Finally, relying on generic support from the international community for its democratic process is useless. The silence from the western capitals on the occasion of President Saied’s ‘constitutional coup’ on July 25, 2021 is clearly emblematic of this.

The demonstrations on July 1 in Libya were due not only to the population’s anger because of frequent electricity cuts and higher prices on food and everyday goods, but also to a general tiredness with the misbehavior of the political class. This resulted in the torching of the Libyan House of Representatives in the port city of Tobruk. The Parliamentary Assembly, elected in 2014, has reached a high level of unpopularity. This confirms that the Libyan population has observed the situation of its western neighbor, Tunisia, and understood, albeit mostly unconsciously, what is really going on. Drafting the constitution and holding a referendum for its adoption simply masks the stark reality that people have been deprived of their right to self-governance.

The silence of the West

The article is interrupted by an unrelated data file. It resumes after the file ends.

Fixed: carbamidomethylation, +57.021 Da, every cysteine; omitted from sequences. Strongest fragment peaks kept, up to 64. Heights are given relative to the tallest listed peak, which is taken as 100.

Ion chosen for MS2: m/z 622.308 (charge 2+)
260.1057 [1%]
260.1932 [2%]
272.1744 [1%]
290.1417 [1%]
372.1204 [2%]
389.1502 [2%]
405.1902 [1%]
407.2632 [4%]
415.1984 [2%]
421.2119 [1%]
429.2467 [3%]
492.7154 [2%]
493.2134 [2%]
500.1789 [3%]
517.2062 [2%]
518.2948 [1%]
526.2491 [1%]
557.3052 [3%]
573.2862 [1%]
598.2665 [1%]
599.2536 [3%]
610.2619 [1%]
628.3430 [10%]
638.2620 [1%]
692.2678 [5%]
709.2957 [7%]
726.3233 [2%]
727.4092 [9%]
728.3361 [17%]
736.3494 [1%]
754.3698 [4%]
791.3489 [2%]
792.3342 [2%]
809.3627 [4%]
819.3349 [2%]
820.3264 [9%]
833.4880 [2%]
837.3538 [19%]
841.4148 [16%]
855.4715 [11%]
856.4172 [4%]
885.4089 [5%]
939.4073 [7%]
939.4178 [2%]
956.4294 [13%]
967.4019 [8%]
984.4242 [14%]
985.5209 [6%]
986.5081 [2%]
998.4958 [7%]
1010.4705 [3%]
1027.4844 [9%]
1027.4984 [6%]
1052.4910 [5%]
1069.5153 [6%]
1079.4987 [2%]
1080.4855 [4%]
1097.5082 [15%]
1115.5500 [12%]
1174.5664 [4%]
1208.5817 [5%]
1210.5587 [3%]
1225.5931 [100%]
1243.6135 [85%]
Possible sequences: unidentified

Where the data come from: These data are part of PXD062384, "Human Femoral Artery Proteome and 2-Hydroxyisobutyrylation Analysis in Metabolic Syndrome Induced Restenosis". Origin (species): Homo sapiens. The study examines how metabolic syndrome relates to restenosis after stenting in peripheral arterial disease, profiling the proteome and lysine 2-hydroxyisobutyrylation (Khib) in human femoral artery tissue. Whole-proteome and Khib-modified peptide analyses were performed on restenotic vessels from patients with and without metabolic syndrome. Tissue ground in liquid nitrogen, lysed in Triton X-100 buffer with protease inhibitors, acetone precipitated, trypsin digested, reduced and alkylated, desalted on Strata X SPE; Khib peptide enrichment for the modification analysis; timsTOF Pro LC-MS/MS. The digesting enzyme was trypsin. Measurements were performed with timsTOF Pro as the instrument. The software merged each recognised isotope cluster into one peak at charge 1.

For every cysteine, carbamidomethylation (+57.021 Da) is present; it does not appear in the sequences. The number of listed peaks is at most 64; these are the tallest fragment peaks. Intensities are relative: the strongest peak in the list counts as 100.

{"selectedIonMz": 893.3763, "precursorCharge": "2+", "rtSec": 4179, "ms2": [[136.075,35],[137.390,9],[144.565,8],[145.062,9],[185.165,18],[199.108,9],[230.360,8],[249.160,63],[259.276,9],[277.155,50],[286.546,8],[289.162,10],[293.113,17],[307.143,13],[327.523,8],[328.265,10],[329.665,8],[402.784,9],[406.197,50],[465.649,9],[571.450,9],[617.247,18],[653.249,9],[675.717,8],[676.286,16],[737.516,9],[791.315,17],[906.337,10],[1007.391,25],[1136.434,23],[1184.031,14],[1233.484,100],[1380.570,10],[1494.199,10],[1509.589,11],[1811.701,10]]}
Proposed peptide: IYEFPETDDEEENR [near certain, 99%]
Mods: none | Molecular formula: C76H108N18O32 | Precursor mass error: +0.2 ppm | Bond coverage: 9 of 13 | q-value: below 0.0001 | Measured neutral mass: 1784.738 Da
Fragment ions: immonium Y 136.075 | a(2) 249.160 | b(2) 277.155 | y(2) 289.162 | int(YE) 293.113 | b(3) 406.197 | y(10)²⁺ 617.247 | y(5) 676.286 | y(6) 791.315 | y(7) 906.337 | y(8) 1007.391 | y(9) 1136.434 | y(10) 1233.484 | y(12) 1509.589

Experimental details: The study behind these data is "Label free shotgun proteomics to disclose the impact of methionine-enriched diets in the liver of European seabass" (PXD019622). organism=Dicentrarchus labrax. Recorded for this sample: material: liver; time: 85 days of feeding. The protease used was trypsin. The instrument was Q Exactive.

Libyans are taking to the streets to reclaim what they fought for in 2011, but that has been stolen by a class of discredited, self-serving, and corrupt individuals and their foreign backers. The silence of the international community on the demonstration’s real raison d’etre and their emphasis on the necessity for the protesters to use “restraint” and keep demonstrations “peaceful” confirms the ruling elites’ inability to understand the real reasons behind the angered Libyans, further confirmed by a United Nations statement on July 2 and statements by the United States and the European Union. The United Nations, along with the numerous countries that signed the 2020 Berlin Agreement’s goal to transition Libya into a pluralistic system, are now being called on to take advantage of the chance offered by this outburst of popular frustration. They should ride the population’s discontent and pressure, if not force, the Libyan ruling class to step aside and allow the natural evolution of the Libyan polity.